At Drake, we champion the belief that everyone can become happy and productive citizens, and we encourage all to dream big and achieve great things.
Some songs with themes of aspirations:
When I grow up - from Matilda
This song is from the musical Matilda based on the book by Roald Dahl. The song features children singing about things they’ll be able to do when they grow up.
Tim Minchin wrote the music for the musical Matilda. Here he is talking about the writing process and singing it: https://www.youtube.com/watch?v=JiRYOmG2-tQ
Lockdown version of the song made by the cast: https://www.youtube.com/watch?v=GBzdA8jUa9U
Singers from the cast making a recording: https://www.youtube.com/watch?v=xxF2HaMKcU8
Reach for the stars – S Club 7
The sky's the limit you can reach your goal, no-one knows just what the future holds
There ain't nothing you can't be, there's a whole world at your feet.
Hall of Fame – The Script
You can be the greatest, you can be the best, You can be the King Kong bangin' on your chest, You can beat the world, you can beat the war, You can talk to God, go bangin' on his door.
Be students, be teachers, Be politicians, be preachers, Be believers, be leaders, Be astronauts, be champions, Be truth-seekers
I have a dream – from Tangled
Every one has dreams and aspirations!
High Hopes – Panic at the Disco
No matter how hard your dreams seem, keep going. You might even have to climb up the side of a building in downtown LA, but it'll all be worth it at the top.
Firework – Katy Perry
When explaining the message behind ‘Firework’, Perry said: ‘I really believe in people and I believe that people have a spark to be a firework.’ It’s an empowering message to her fans – the only person in charge of your goals is you, and that same person has the power to change things.
Ain’t No Mountain High Enough – Marvin Gaye and Tammi Terrell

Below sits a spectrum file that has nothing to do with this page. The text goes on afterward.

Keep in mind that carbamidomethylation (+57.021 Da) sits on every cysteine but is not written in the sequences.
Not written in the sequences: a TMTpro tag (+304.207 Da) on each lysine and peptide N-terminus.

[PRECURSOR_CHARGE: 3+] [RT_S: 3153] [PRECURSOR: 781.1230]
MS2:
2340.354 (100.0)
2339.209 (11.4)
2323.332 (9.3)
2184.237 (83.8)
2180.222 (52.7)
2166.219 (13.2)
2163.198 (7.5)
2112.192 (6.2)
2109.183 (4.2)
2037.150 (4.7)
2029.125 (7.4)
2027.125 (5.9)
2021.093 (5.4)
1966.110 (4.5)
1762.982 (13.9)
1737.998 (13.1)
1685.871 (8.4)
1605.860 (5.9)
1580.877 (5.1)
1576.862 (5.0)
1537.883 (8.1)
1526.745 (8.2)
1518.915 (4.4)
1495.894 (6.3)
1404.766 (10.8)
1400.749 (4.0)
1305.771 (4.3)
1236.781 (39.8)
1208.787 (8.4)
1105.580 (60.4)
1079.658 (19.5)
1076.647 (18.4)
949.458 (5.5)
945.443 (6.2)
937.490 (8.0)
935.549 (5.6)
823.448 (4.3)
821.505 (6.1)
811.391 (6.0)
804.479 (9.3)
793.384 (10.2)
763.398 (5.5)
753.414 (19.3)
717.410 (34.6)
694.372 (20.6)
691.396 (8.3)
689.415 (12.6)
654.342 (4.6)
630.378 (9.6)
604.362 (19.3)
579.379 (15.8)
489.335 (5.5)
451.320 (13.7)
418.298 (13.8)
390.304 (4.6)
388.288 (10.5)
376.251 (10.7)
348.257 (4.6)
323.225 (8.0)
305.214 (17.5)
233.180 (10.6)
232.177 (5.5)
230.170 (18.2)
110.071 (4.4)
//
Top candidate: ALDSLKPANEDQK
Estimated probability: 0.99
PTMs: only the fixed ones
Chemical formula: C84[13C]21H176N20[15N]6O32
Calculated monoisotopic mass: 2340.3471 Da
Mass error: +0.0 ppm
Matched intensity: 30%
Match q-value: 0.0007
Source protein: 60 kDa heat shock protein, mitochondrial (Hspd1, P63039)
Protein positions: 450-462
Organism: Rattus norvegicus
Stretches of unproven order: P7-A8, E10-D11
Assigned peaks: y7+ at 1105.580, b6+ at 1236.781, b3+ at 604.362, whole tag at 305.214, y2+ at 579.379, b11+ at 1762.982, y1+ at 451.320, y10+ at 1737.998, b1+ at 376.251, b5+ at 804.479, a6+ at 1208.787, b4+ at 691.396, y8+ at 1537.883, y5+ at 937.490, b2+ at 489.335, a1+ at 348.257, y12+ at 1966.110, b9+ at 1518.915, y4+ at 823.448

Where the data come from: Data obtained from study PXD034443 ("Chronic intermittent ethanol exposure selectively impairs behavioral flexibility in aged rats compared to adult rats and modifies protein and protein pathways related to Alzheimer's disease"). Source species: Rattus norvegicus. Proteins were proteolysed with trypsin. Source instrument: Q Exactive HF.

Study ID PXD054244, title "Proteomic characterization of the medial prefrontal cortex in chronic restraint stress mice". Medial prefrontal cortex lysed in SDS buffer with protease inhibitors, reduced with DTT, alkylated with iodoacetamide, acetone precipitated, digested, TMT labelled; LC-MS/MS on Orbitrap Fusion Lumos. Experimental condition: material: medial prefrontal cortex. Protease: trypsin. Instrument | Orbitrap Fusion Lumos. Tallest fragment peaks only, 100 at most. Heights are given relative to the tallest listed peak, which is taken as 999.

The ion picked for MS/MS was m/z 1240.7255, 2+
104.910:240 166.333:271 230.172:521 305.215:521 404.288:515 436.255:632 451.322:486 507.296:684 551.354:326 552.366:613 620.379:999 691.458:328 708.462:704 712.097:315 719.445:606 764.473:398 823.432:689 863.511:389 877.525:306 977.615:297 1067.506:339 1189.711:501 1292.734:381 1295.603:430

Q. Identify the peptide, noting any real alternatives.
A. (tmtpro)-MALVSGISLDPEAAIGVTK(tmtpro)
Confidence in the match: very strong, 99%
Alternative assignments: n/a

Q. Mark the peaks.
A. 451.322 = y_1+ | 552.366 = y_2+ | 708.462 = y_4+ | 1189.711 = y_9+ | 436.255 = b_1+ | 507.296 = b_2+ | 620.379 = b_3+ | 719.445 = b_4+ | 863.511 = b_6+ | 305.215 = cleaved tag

“Don’t you know that there ain’t no mountain high enough. Ain’t no valley low enough, ain’t no river wide enough. To keep me from getting to you, baby”.
There may be obstacles on the way, but you can overcome them to reach your goals.
Live Your Story – Disney Princesses
Dream big, and live your story.
Whole Wide World - Mindy Gledhill
I wanna hold the whole wide world, right here in my open hands.
Some Musicians and Composers who display the value Aspiration:
Florence Price is one of our previous Ten Pieces Composers that we have learned about. She faced many barriers because of her gender and colour, but she overcame these to follow her aspirations of being a successful musician.
Find out more about Florence Price:
Geoffrey Gurrumul Yunupingu
Geoffrey Gurrumul Yunupingu was an Aboriginal musician from Australia and was born blind. When he was 4 years old he found that he had a love for music. His family had very little money and could not afford for anyone to help him learn at school. Despite his blindness Geoffrey was determined to become a musician. He taught himself to play the accordion with no help and he practised every day. Next he learnt the piano and then the guitar and drums. Being blind did not stop him from following his aspirations to become a musician and he was determined to share his music. People loved his music and he travelled the world to play his music to many different people.
Israel "IZ" Kamakawiwo - Somewhere over the rainbow.
Israel was a native Hawaiian ukulele player and singer-song writer. In this video he is playing the ukulele, which is the national instrument of Hawaii. Israel’s music and his high aspirations of himself and others helped to get Hawaii noticed and create a better life and rights for other Hawaiians.
Israel is perhaps best known for touching the world with his rendition of 'Over the Rainbow'. This song has become an anthem for people all over the world who hope for a better and safer life. The words in the song remind us that dreams can be achieved.
(The footage at the end is from after his death and shows the love he had from his community.)
Our Music Room is named after Errolyn Wallen. https://www.drake.norfolk.sch.uk/errollyn-wallen/
Commissioned for the opening ceremony of London 2012 Paralympic Games, PRINCIPIA is a four minute work for massed choirs and symphony orchestra. PRINCIPIA seeks to give expression of the collective human endeavour and aspiration. The work was performed on 29 August 2012 in the Olympic Stadium to 80,000 people including Her Majesty the Queen and was televised to a billion viewers around the world.